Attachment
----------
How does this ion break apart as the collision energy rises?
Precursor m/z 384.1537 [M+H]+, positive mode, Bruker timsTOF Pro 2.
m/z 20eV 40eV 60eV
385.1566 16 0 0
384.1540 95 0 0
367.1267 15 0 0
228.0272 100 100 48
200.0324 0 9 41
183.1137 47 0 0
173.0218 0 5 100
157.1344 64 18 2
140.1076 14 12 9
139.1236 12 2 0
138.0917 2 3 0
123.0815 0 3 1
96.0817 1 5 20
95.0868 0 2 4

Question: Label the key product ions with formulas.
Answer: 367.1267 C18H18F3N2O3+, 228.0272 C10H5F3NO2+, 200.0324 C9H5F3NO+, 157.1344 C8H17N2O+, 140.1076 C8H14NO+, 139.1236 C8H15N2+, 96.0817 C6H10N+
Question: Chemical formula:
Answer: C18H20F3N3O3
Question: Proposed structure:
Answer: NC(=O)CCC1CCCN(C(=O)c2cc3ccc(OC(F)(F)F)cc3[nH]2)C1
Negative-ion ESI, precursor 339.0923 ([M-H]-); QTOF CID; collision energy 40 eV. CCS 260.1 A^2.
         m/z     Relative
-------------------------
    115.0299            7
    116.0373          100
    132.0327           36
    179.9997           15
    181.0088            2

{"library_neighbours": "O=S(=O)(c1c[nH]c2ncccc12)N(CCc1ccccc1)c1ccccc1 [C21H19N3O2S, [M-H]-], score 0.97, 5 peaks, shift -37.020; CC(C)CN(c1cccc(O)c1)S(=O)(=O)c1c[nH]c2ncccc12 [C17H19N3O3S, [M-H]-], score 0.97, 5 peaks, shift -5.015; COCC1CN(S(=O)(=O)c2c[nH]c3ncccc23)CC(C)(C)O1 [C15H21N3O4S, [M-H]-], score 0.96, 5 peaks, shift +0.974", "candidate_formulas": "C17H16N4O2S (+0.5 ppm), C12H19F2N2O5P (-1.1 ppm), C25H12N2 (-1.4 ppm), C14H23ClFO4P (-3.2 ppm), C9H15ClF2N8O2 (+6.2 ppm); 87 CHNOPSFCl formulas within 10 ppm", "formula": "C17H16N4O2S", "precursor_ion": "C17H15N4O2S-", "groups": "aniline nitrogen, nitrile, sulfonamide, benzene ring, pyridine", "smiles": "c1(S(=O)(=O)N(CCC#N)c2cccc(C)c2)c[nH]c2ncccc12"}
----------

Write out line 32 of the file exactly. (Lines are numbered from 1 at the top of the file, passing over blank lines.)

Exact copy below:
{"library_neighbours": "O=S(=O)(c1c[nH]c2ncccc12)N(CCc1ccccc1)c1ccccc1 [C21H19N3O2S, [M-H]-], score 0.97, 5 peaks, shift -37.020; CC(C)CN(c1cccc(O)c1)S(=O)(=O)c1c[nH]c2ncccc12 [C17H19N3O3S, [M-H]-], score 0.97, 5 peaks, shift -5.015; COCC1CN(S(=O)(=O)c2c[nH]c3ncccc23)CC(C)(C)O1 [C15H21N3O4S, [M-H]-], score 0.96, 5 peaks, shift +0.974", "candidate_formulas": "C17H16N4O2S (+0.5 ppm), C12H19F2N2O5P (-1.1 ppm), C25H12N2 (-1.4 ppm), C14H23ClFO4P (-3.2 ppm), C9H15ClF2N8O2 (+6.2 ppm); 87 CHNOPSFCl formulas within 10 ppm", "formula": "C17H16N4O2S", "precursor_ion": "C17H15N4O2S-", "groups": "aniline nitrogen, nitrile, sulfonamide, benzene ring, pyridine", "smiles": "c1(S(=O)(=O)N(CCC#N)c2cccc(C)c2)c[nH]c2ncccc12"}